When doing further research into contactless EMV chip credit cards which was driven by your comment, according to smartcardalliance.org, “EMV is a payments technology. NFC is a communications technology that enables contactless EMV.” and the organization also summarized how contactless EMV cards work, “How does contactless payment work? A consumer presents a contactless MasterCard, Visa or American Express payment card or keychain device to within a couple of inches of the POS [point of service] terminal. The terminal automatically reads payment account information stored on the smart chip embedded in the card and securely processes the payment transaction. Inside the card or keychain device a contactless smart chip is wired to an antenna. Contactless payment terminals emit high frequency radio waves which are used to both provide power to the contactless payment device and communicate information between the device and the reader. When the contactless payment device is brought close to the reader (typically less than 4 inches away), the contactless smart chip is powered on. Once the chip is powered on, a wireless communication protocol is established between the contactless device and the reader. The card and the terminal exchange security information, then conduct a secure payment transaction, all in less than one-third of a second.”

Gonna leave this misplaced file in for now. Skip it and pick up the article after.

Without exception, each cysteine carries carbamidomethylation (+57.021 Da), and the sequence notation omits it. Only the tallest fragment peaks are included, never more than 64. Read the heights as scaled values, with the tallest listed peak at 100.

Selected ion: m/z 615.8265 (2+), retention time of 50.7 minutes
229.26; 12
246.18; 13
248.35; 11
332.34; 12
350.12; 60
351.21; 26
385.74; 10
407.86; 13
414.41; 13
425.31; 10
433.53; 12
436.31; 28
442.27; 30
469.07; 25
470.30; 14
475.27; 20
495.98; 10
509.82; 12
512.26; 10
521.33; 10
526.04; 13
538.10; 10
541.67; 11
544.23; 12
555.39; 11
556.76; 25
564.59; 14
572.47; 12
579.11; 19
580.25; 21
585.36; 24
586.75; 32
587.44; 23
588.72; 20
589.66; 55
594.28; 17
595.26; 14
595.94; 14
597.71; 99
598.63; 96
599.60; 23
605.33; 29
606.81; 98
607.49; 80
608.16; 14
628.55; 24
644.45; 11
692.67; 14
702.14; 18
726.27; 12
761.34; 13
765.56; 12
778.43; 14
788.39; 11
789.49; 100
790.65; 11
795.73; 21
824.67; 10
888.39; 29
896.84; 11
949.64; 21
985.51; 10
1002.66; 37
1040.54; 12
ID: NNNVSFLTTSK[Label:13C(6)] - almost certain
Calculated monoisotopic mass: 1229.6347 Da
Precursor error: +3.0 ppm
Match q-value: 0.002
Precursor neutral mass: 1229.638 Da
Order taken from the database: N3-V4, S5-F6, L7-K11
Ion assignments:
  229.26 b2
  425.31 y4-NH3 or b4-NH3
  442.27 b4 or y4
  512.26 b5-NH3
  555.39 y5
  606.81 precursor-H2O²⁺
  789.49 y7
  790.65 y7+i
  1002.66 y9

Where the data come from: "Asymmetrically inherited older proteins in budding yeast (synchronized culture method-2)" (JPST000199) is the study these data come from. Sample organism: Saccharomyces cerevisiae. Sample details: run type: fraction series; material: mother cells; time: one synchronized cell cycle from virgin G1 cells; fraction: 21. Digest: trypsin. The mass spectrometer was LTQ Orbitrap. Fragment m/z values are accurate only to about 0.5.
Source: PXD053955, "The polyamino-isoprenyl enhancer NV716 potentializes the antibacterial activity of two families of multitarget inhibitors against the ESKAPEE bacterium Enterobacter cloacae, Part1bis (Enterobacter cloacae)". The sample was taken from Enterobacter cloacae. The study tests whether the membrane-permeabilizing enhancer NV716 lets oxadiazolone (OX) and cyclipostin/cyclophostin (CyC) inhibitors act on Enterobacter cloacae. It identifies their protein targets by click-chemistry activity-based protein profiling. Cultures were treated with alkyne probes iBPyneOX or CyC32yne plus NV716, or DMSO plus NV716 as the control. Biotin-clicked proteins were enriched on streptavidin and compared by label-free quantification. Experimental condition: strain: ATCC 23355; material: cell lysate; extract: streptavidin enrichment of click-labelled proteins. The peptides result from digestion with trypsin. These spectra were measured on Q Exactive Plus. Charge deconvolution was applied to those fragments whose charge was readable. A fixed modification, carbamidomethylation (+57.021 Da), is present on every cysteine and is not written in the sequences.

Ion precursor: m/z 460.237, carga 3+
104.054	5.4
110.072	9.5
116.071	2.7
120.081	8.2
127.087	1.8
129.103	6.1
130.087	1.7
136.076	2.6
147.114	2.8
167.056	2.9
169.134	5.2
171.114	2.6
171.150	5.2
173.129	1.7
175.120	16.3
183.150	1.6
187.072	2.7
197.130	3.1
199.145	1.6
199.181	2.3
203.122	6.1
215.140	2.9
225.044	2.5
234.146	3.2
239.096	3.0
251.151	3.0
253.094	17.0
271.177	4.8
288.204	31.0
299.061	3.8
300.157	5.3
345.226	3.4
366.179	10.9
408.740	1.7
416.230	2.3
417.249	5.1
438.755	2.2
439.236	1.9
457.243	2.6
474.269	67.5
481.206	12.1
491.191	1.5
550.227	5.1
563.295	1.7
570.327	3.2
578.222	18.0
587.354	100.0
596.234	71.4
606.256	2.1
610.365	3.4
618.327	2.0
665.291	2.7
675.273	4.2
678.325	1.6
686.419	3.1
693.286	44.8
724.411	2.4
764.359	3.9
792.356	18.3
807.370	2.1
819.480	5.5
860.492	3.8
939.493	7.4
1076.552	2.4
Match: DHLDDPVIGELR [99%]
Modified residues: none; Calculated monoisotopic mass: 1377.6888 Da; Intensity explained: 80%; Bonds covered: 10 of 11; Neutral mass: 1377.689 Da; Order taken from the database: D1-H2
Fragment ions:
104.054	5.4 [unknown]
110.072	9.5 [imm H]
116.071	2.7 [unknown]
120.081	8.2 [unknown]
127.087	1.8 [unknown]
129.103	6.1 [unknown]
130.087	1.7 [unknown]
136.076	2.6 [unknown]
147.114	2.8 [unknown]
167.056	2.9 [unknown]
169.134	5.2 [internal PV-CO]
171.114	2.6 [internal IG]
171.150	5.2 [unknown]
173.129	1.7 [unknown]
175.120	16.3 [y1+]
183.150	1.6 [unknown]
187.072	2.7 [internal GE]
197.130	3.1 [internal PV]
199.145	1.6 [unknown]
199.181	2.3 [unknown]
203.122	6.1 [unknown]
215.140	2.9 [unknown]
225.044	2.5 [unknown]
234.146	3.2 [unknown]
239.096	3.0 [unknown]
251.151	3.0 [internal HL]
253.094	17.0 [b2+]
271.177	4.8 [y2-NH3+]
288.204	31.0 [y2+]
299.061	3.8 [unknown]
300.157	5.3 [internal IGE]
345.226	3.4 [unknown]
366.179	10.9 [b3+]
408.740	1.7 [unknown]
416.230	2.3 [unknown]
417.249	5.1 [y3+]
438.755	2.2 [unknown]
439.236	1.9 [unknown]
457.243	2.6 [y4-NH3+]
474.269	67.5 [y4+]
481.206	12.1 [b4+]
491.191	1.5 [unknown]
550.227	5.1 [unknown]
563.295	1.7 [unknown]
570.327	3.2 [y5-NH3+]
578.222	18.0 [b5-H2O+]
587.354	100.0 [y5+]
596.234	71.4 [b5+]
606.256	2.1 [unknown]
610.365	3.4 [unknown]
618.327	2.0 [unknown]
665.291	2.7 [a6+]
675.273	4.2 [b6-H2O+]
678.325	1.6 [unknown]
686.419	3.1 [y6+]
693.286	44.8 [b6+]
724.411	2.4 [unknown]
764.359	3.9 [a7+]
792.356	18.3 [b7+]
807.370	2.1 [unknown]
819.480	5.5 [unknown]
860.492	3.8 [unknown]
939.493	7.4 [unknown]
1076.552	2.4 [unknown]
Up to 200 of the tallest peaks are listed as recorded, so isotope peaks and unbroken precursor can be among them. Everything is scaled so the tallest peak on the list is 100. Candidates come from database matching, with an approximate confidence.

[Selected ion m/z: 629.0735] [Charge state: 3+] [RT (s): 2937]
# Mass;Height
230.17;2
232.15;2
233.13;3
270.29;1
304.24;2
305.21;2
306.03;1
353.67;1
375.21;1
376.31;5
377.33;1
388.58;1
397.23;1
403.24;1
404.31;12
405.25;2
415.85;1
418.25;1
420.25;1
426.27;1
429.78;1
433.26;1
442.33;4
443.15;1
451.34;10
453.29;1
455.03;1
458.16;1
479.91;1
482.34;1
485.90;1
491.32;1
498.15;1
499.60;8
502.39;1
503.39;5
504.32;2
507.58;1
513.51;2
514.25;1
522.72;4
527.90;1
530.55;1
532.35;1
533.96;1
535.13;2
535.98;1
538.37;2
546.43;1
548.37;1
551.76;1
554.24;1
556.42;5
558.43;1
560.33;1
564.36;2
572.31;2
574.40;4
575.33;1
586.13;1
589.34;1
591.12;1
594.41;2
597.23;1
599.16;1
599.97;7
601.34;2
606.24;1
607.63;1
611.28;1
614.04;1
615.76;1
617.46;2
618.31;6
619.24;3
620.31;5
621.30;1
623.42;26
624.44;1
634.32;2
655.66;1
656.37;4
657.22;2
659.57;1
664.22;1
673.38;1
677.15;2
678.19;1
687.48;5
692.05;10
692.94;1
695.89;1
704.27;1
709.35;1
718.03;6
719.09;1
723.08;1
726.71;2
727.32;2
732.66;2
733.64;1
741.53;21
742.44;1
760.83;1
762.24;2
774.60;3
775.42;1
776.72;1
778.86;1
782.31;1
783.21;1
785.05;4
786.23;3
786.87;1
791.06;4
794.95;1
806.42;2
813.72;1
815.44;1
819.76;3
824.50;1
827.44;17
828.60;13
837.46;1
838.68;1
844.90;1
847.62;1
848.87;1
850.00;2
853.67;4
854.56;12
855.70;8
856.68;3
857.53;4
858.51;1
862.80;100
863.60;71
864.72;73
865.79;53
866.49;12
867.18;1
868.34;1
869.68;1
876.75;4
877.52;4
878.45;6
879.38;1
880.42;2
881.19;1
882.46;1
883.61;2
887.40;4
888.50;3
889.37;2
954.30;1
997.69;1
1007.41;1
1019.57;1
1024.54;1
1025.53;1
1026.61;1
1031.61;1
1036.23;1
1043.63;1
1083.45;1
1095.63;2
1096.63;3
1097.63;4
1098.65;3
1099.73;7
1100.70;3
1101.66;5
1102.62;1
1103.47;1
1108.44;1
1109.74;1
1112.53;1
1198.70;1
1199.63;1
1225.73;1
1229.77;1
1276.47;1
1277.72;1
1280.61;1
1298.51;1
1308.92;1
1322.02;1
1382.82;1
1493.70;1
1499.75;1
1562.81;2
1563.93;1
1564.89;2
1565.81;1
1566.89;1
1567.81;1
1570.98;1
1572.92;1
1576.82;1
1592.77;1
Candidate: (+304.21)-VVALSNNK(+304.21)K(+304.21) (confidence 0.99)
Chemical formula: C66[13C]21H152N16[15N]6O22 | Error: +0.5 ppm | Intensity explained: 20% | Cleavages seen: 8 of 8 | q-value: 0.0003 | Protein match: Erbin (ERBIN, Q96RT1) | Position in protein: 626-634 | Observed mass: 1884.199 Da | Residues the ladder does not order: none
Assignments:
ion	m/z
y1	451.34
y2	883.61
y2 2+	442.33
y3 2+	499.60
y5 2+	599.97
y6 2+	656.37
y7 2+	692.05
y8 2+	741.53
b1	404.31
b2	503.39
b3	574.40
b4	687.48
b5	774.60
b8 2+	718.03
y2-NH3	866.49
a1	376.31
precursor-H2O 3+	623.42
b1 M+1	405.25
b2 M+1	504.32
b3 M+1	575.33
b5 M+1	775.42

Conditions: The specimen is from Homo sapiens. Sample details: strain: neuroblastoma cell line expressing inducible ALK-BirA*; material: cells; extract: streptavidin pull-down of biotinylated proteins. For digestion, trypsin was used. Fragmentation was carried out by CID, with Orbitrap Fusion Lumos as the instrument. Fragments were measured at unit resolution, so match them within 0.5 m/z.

From this information, it would appear that I do NOT have a contactless EMV chipped credit card and thus do not need an RFID-blocking wallet.

      There’s an interesting article written on the potential reasons for high adoption of contactless payment in Europe, Canada, and Australia and the low adoption of such payment systems in the U.S. at http://www.pymnts.com/nfc/2016/uk-lessons-for-us-mobile-payments-adoption/

      So, it would seem that a large percentage of Europe, Canada, Australia, etc. is using the contactless EMV chip cards, while people like me in the U.S. seem to have a contact type of EMV chip on our credit cards instead.

      There’s so much information out there on EMV chip cards and this information is no where near exhausitive. If any of our readers wish to know more information, please continue to read more on site like emvco.com and smartcardalliance.org.

      Thank you so much for your information, Ahmed! I think it will help all of our readers to clarify which kinds of cards they have and what kind of wallet they may want to purchase.

      • Ahmed Nabi Khan March 6, 2017, 2:59 pm

        Hey, Kathleen, I didn’t know about EMV contact cards so thanks for the additional information. To summarize the discussion, if your card has the RFID symbol (the wave signals), you need a RFID protection else you can go on with without one 🙂

        Also I just read about the roadmap about American card issuers adaptation of EMV contactless cards and seems like we will see a lot of contactless cards in our pocket soon so wallets like Axess are very handy for such times.

        Thanks again for the wonderful review.